Cooperative learning: the behavioural and neurological markers that help to explain its success

4 Aug 2014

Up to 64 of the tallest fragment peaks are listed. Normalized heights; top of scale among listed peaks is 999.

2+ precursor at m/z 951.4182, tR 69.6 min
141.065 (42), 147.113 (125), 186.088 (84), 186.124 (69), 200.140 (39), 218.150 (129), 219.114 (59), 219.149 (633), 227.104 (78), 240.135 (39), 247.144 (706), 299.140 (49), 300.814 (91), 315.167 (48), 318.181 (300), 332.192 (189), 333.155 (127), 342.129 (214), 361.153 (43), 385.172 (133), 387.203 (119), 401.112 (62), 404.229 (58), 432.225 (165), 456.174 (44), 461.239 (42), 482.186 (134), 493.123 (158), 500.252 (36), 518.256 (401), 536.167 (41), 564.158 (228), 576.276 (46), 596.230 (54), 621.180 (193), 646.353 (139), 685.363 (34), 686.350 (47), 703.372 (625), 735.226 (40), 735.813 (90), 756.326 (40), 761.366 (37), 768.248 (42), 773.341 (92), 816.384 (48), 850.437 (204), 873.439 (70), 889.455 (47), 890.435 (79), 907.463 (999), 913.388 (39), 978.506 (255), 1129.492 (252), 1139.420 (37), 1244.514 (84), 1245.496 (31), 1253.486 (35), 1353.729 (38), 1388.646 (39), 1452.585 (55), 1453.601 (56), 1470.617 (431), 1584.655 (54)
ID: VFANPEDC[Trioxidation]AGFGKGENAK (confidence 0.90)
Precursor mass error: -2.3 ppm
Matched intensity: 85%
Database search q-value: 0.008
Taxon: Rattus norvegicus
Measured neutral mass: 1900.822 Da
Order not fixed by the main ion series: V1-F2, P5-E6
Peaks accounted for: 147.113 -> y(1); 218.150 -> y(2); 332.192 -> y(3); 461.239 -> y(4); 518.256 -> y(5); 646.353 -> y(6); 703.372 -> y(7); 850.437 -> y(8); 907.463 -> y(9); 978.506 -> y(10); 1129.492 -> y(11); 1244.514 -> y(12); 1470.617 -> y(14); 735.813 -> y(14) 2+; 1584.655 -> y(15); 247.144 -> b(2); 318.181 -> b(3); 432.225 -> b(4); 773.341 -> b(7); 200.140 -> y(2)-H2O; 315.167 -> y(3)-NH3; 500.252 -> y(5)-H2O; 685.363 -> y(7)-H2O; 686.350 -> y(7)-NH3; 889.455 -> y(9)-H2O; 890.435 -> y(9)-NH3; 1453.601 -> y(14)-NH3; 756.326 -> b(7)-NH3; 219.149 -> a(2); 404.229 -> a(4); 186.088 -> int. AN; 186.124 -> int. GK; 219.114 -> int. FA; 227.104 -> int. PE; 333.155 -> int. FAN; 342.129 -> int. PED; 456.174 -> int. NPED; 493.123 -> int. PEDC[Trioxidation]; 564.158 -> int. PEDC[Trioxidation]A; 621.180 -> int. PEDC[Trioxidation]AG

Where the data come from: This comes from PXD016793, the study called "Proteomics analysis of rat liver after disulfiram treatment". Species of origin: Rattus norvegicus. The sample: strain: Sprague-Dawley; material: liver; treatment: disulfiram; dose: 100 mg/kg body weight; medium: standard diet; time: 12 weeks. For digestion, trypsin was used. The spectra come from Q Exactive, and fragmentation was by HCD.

Cooperative learning is widely recognised as a pedagogical practice that promotes socialisation and learning among students from preschool to post-secondary education and across different key learning areas and subject domains. It involves students working together in small groups to achieve common goals or complete group tasks. Interest in cooperative learning has grown rapidly over the last three decades, as research clearly demonstrates how it can be used to promote a range of achievements in reading and writing, conceptual understanding and problem-solving in science and mathematics, and higher level thinking and reasoning. It has also been shown to promote interpersonal relationships among students with diverse learning and adjustments needs and among those from culturally and ethnically different backgrounds. In fact, it is argued that there is no other pedagogical practice that achieves such outcomes. The purpose of this presentation is to highlight those factors that have been found to contribute to the success of cooperative learning, including recent research in neuroscience that helps to explain how and why students learn when they cooperate.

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